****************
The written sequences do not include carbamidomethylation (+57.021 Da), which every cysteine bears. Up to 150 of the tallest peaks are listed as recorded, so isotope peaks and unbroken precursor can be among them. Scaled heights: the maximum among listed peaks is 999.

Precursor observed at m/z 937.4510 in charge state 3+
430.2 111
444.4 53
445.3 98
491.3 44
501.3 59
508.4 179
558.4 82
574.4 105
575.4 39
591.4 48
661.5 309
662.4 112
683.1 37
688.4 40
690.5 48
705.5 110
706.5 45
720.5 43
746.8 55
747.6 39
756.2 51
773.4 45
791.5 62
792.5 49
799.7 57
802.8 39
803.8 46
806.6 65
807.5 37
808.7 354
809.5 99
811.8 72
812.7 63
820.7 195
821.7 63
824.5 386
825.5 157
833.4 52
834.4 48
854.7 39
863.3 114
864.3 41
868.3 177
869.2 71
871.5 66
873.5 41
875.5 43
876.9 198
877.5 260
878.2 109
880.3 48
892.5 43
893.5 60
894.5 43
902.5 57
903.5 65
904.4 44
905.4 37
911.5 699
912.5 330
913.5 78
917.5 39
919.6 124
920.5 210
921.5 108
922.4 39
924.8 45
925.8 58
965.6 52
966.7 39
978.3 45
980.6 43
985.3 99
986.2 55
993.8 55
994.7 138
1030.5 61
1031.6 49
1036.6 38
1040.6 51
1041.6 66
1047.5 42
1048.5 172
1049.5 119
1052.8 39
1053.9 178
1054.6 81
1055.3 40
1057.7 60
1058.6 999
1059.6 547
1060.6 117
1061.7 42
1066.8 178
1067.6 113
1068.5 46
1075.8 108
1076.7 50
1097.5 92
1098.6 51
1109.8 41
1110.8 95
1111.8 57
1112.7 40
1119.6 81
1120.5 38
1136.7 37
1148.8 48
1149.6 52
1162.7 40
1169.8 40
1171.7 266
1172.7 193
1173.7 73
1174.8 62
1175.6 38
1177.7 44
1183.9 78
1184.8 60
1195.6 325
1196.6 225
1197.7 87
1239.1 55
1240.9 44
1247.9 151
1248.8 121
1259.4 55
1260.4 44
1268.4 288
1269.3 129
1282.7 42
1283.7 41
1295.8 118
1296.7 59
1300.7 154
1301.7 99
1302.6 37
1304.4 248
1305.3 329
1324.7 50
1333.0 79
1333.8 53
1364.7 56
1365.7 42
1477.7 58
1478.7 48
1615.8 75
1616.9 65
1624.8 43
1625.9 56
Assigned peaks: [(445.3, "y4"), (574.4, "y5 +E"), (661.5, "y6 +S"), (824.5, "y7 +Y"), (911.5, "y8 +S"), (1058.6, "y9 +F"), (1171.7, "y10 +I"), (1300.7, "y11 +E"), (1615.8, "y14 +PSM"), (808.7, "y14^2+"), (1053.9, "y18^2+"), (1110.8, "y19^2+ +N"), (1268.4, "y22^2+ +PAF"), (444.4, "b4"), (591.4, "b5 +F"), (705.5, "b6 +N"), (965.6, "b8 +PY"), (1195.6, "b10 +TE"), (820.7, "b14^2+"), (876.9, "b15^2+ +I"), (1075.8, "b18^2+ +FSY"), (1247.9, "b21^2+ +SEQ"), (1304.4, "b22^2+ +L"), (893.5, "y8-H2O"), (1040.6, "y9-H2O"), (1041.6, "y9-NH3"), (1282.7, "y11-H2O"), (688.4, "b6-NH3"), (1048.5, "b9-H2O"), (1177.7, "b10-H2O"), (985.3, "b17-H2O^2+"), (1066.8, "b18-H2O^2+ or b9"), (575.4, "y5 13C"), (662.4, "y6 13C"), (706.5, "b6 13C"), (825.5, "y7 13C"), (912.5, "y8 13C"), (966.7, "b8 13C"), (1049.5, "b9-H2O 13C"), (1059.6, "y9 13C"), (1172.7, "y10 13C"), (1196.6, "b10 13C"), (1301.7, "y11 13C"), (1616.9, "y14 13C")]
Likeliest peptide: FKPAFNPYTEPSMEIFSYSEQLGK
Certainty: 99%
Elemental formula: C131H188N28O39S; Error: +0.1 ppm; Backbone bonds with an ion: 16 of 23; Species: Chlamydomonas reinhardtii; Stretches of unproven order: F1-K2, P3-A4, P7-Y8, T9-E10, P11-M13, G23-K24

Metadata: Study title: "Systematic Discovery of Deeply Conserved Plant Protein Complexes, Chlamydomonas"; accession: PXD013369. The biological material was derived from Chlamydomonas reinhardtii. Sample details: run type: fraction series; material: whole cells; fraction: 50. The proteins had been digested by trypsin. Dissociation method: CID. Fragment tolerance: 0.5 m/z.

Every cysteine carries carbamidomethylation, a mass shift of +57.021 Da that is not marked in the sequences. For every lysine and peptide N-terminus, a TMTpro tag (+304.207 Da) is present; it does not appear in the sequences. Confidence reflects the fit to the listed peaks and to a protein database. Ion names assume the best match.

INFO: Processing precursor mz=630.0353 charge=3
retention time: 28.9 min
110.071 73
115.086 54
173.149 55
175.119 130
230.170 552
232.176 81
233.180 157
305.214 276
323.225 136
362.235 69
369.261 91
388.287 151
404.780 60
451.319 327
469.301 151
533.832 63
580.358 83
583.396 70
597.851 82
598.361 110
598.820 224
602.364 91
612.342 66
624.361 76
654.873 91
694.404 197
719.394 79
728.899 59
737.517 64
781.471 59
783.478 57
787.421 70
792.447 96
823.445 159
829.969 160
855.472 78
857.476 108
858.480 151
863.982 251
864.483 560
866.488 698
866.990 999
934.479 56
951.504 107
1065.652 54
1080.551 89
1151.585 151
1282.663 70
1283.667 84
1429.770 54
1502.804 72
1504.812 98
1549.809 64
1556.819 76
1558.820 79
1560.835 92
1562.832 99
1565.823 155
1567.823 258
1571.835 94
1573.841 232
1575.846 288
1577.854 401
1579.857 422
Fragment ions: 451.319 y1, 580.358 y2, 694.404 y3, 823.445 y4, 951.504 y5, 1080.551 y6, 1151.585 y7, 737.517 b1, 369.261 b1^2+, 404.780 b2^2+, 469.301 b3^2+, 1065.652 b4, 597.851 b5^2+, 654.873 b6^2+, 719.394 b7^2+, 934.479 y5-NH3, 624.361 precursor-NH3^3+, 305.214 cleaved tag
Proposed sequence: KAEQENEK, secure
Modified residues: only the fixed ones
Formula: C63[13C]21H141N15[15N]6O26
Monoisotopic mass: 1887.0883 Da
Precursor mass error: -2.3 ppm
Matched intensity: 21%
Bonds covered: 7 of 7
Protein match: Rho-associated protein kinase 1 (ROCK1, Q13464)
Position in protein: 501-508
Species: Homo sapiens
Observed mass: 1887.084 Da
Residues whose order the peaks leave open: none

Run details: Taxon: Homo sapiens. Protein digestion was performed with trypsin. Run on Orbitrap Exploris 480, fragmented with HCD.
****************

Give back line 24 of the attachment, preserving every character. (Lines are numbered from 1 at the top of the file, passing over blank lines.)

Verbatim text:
773.4 45